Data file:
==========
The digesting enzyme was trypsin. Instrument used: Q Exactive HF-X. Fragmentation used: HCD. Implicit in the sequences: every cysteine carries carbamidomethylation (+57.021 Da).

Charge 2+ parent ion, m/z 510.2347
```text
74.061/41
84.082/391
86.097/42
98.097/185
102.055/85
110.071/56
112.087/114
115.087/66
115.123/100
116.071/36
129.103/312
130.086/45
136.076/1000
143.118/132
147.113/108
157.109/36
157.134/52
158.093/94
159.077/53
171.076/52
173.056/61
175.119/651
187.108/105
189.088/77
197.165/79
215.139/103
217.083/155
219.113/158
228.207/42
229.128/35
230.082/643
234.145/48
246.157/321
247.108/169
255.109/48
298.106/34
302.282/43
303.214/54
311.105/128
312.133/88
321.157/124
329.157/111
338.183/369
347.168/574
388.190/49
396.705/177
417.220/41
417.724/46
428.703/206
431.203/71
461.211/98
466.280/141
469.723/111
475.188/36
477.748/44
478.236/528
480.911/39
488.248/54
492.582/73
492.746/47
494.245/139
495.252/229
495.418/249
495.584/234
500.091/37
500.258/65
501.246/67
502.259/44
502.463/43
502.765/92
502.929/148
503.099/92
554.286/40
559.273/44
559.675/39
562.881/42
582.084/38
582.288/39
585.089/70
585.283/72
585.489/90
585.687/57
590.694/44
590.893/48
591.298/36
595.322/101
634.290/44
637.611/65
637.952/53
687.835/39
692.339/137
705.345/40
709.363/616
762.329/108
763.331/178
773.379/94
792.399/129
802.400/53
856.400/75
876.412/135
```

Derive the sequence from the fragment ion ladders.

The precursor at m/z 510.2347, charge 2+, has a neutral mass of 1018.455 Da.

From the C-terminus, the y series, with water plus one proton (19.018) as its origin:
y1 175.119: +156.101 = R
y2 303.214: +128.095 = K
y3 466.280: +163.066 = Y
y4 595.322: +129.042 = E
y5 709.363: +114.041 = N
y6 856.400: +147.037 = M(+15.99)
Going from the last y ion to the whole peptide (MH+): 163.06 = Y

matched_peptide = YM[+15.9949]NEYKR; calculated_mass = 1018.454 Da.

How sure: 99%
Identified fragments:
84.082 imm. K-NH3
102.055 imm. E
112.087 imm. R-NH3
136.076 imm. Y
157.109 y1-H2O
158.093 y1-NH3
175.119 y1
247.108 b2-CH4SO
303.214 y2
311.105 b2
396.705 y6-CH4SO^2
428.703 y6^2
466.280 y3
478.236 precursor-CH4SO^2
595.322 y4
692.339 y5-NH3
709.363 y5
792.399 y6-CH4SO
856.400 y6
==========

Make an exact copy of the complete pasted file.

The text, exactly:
The digesting enzyme was trypsin. Instrument used: Q Exactive HF-X. Fragmentation used: HCD. Implicit in the sequences: every cysteine carries carbamidomethylation (+57.021 Da).

Charge 2+ parent ion, m/z 510.2347
```text
74.061/41
84.082/391
86.097/42
98.097/185
102.055/85
110.071/56
112.087/114
115.087/66
115.123/100
116.071/36
129.103/312
130.086/45
136.076/1000
143.118/132
147.113/108
157.109/36
157.134/52
158.093/94
159.077/53
171.076/52
173.056/61
175.119/651
187.108/105
189.088/77
197.165/79
215.139/103
217.083/155
219.113/158
228.207/42
229.128/35
230.082/643
234.145/48
246.157/321
247.108/169
255.109/48
298.106/34
302.282/43
303.214/54
311.105/128
312.133/88
321.157/124
329.157/111
338.183/369
347.168/574
388.190/49
396.705/177
417.220/41
417.724/46
428.703/206
431.203/71
461.211/98
466.280/141
469.723/111
475.188/36
477.748/44
478.236/528
480.911/39
488.248/54
492.582/73
492.746/47
494.245/139
495.252/229
495.418/249
495.584/234
500.091/37
500.258/65
501.246/67
502.259/44
502.463/43
502.765/92
502.929/148
503.099/92
554.286/40
559.273/44
559.675/39
562.881/42
582.084/38
582.288/39
585.089/70
585.283/72
585.489/90
585.687/57
590.694/44
590.893/48
591.298/36
595.322/101
634.290/44
637.611/65
637.952/53
687.835/39
692.339/137
705.345/40
709.363/616
762.329/108
763.331/178
773.379/94
792.399/129
802.400/53
856.400/75
876.412/135
```

Derive the sequence from the fragment ion ladders.

The precursor at m/z 510.2347, charge 2+, has a neutral mass of 1018.455 Da.

From the C-terminus, the y series, with water plus one proton (19.018) as its origin:
y1 175.119: +156.101 = R
y2 303.214: +128.095 = K
y3 466.280: +163.066 = Y
y4 595.322: +129.042 = E
y5 709.363: +114.041 = N
y6 856.400: +147.037 = M(+15.99)
Going from the last y ion to the whole peptide (MH+): 163.06 = Y

matched_peptide = YM[+15.9949]NEYKR; calculated_mass = 1018.454 Da.

How sure: 99%
Identified fragments:
84.082 imm. K-NH3
102.055 imm. E
112.087 imm. R-NH3
136.076 imm. Y
157.109 y1-H2O
158.093 y1-NH3
175.119 y1
247.108 b2-CH4SO
303.214 y2
311.105 b2
396.705 y6-CH4SO^2
428.703 y6^2
466.280 y3
478.236 precursor-CH4SO^2
595.322 y4
692.339 y5-NH3
709.363 y5
792.399 y6-CH4SO
856.400 y6